Senate Health Committee Passes Healthcare Legislation
The U.S. Senate’s Health, Education, Labor and Pensions, known as the HELP Committee, passed new cyber security legislation to incentivize cyber security with healthcare organizations. The legislation called the Lower Health Care Costs Act of 2019 encourages healthcare related businesses to improve their cyber security infrastructure and policies. The goal is to improve patient outcomes, strengthen cyber security by incentivizing improvements with reduced fines for violations of the Health Insurance Portability and Accountability Act (HIPAA). In exchange for implementing a robust enough cybersecurity program, the annual cap on HIPAA fines for compliant organizations would be reduced to $25,000 from $1.5 million.
Las Vegas Vows Not to Pay Hackers
The U.S. Conference of Mayors took a stand against paying ransoms to hackers at their annual conference this year with a resolution. Hackers brought government services in three Florida cities: Key Biscayne, Riviera Beach, and Lake City as well as Baltimore, Maryland to a halt with a ransomware attacks this year. Baltimore refused to pay the $100k demanded by its hackers and spent over a month restoring its own IT system at the cost of $18 million.
Hackers can be thwarted with strong cyber security policies and defenses. All hardware and data must be backed up and kept separate. Cyber security defenses must involve employee training along with hardware and software that is kept up to date with the latest security patches. In the case of the Florida hacks, an employee was tricked into clicking on a link in a spear phishing email that initiated a malware download. The hackers were able to infiltrate the cities’ servers with ransomware and halt services while demanding a ransom. Riviera Beach, Florida voted to pay a ransom of $592,000 to restore services.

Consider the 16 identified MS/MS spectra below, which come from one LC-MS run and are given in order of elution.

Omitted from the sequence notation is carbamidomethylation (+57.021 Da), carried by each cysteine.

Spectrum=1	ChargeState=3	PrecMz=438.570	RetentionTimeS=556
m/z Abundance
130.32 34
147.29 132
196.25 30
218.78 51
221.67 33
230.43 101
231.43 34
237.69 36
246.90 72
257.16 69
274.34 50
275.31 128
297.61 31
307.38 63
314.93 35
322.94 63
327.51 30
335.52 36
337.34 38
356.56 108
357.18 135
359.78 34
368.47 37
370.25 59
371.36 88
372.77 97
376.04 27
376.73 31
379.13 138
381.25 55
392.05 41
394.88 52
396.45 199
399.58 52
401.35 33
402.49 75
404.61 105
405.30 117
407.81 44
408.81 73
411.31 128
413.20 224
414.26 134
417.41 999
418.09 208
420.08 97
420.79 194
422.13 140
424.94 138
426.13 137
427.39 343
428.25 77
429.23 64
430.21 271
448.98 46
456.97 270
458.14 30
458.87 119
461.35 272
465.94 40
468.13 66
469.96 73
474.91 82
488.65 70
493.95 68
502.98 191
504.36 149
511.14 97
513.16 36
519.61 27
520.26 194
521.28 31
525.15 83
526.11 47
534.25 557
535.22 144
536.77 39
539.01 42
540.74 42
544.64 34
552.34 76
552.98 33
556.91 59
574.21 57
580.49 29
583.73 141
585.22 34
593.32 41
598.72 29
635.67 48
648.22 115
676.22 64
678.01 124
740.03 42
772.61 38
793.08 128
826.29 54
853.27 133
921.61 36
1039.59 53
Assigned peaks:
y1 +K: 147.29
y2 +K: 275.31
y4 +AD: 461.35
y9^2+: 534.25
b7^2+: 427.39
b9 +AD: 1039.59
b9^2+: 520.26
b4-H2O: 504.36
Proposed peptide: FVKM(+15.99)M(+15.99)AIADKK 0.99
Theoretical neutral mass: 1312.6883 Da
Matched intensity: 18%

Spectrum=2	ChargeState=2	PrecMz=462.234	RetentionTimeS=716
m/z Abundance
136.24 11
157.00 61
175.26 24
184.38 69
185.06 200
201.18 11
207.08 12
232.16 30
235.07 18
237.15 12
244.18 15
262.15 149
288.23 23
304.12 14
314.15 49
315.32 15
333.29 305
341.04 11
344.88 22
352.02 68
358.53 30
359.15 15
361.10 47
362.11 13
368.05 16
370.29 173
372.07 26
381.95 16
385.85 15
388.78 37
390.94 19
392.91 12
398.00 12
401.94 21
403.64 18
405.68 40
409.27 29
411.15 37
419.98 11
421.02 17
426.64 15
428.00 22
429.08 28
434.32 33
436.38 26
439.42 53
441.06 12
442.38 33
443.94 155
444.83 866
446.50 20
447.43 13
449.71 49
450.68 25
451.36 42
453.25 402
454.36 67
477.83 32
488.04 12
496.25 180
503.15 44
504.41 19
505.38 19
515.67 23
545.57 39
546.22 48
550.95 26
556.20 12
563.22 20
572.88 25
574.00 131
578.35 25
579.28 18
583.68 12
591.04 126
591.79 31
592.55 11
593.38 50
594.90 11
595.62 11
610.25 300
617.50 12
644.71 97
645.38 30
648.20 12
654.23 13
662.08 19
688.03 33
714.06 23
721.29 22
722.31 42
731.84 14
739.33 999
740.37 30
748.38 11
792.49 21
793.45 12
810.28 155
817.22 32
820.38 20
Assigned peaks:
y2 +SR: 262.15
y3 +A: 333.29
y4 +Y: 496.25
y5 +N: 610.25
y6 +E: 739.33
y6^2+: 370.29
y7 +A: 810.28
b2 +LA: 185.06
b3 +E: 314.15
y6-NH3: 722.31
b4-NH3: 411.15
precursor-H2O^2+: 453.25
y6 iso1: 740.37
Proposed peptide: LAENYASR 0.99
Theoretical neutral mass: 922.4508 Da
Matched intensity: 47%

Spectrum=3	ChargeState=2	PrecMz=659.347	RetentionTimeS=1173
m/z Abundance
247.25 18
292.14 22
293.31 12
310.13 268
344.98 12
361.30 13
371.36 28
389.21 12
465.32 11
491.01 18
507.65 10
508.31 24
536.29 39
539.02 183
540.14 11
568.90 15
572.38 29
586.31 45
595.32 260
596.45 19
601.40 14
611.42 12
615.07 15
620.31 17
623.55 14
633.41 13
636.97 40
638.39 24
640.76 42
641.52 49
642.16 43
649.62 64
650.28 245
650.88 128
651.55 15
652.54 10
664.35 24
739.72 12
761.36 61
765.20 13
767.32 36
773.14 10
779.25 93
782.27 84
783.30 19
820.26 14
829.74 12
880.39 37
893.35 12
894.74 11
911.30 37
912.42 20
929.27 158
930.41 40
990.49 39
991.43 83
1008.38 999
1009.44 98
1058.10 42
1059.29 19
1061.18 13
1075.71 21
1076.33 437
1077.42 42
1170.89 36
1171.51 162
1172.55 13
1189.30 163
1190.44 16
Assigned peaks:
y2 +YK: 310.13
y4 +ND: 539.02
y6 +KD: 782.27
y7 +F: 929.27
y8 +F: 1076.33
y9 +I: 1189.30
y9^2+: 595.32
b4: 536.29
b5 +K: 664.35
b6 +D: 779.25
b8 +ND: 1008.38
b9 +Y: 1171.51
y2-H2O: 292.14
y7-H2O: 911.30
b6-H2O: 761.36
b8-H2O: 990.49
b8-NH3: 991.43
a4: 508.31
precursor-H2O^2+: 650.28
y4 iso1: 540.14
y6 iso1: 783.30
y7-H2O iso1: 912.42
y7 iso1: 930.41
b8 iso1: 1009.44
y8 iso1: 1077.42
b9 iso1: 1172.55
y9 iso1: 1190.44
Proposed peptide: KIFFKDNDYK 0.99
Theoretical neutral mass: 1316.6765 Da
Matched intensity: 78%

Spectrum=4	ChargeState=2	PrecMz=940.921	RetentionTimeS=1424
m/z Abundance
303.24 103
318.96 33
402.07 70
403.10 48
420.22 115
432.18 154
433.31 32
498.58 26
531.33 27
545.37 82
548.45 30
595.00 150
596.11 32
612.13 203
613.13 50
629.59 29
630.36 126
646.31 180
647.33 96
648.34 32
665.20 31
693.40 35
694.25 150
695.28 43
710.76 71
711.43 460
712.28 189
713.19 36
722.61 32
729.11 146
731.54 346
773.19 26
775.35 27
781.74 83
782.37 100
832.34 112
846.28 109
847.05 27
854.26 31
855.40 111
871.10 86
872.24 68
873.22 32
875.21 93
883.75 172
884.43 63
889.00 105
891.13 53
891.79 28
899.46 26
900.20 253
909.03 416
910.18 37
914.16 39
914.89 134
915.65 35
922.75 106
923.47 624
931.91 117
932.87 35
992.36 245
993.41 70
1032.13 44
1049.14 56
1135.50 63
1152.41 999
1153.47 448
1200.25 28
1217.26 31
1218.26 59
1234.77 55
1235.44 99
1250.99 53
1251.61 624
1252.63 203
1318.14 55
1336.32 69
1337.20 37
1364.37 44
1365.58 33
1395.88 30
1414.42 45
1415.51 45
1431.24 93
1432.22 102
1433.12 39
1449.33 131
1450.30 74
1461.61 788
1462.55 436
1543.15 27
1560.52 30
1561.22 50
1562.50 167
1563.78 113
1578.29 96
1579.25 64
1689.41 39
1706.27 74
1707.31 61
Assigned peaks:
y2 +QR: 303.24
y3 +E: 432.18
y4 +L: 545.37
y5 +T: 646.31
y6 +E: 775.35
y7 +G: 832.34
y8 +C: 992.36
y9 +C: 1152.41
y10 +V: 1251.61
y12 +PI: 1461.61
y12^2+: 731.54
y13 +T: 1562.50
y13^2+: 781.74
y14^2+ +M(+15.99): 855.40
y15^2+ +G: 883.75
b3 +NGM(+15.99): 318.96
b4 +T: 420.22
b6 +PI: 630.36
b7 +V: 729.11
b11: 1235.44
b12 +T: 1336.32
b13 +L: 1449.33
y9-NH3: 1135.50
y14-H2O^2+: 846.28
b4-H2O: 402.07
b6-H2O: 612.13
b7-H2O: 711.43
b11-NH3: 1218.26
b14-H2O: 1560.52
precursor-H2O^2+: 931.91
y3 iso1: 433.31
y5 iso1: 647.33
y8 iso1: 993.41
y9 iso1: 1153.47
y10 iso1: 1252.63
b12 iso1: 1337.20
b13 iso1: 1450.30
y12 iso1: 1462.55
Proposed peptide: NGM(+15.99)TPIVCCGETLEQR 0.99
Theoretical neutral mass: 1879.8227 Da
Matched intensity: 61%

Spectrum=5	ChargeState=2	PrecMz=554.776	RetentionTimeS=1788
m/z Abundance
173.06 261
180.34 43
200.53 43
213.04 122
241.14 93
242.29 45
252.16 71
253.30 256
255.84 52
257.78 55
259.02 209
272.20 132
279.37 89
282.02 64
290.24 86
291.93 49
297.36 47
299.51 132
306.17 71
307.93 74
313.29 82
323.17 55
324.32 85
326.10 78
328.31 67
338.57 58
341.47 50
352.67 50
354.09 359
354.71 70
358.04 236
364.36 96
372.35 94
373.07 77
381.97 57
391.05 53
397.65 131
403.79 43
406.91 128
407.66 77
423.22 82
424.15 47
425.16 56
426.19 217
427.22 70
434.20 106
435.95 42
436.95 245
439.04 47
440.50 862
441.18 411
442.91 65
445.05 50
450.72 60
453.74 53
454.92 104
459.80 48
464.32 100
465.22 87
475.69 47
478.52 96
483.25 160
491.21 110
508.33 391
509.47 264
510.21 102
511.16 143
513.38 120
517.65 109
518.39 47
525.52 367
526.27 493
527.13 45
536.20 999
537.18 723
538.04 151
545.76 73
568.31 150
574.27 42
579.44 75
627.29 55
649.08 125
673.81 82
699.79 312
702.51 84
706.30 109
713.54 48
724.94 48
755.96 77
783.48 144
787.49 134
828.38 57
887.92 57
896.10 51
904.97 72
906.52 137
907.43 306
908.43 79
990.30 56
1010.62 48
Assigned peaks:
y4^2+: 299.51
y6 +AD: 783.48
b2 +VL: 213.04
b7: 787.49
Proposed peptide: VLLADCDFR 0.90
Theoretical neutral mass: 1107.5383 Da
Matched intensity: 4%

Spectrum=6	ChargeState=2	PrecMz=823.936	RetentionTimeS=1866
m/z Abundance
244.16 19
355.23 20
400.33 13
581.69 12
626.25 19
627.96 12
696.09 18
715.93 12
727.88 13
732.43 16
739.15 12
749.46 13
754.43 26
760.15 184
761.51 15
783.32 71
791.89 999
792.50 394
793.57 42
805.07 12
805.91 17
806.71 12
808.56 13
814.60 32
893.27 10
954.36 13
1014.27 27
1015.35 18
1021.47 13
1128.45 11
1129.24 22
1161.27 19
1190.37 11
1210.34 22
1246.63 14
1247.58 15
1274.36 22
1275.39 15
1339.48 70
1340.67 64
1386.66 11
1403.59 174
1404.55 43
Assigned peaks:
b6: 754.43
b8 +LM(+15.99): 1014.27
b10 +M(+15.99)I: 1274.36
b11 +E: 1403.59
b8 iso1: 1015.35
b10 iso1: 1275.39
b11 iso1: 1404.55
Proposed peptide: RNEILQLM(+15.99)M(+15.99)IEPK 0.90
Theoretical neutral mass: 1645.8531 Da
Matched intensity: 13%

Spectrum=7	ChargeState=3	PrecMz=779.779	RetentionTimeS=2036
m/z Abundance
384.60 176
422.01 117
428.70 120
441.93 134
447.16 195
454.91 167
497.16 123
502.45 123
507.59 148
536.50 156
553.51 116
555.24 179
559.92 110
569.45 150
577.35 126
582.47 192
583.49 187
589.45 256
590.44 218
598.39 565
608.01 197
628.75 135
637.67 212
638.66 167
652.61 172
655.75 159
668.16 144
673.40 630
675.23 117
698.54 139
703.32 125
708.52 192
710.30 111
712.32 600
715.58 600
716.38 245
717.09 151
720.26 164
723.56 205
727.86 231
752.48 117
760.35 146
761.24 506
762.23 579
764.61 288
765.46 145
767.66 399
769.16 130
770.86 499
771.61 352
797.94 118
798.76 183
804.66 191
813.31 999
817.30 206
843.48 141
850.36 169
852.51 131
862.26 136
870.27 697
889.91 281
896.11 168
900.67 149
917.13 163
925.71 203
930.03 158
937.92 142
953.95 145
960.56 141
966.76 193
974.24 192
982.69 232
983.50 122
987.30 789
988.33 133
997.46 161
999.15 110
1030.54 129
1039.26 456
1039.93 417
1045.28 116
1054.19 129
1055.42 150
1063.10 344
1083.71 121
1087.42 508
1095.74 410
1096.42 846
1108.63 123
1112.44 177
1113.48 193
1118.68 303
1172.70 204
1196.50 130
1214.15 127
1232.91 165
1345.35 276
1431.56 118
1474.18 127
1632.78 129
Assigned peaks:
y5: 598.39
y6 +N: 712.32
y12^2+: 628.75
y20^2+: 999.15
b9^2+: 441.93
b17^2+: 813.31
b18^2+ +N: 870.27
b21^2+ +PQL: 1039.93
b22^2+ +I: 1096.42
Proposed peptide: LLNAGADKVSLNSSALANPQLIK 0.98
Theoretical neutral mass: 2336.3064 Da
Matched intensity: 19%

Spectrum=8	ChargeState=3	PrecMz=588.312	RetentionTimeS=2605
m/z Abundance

Premera Blue Cross Fined for Data Breach
Premera Blue Cross will be paying $10 million because of a data breach that affected 10.4 million people. Premera did not address well known cyber security violations which gave hackers access to customers’ personal data from May 5, 2014 to March 6, 2015. The company is being fined for violating the Health Insurance Portability and Accountability Act (HIPAA) and for violating the Washington State Consumer Protection Act for not addressing the vulnerabilities. For years, Premera had been warned by their own auditors and cyber security experts that their cyber security and data protection policies were inadequate.
Hackers were able to steal personal information of 10.4 million Premera subscribers’ health information, Social Security numbers, bank account numbers, names, email addresses, physical addresses, phone numbers, birthdates, and member ID numbers.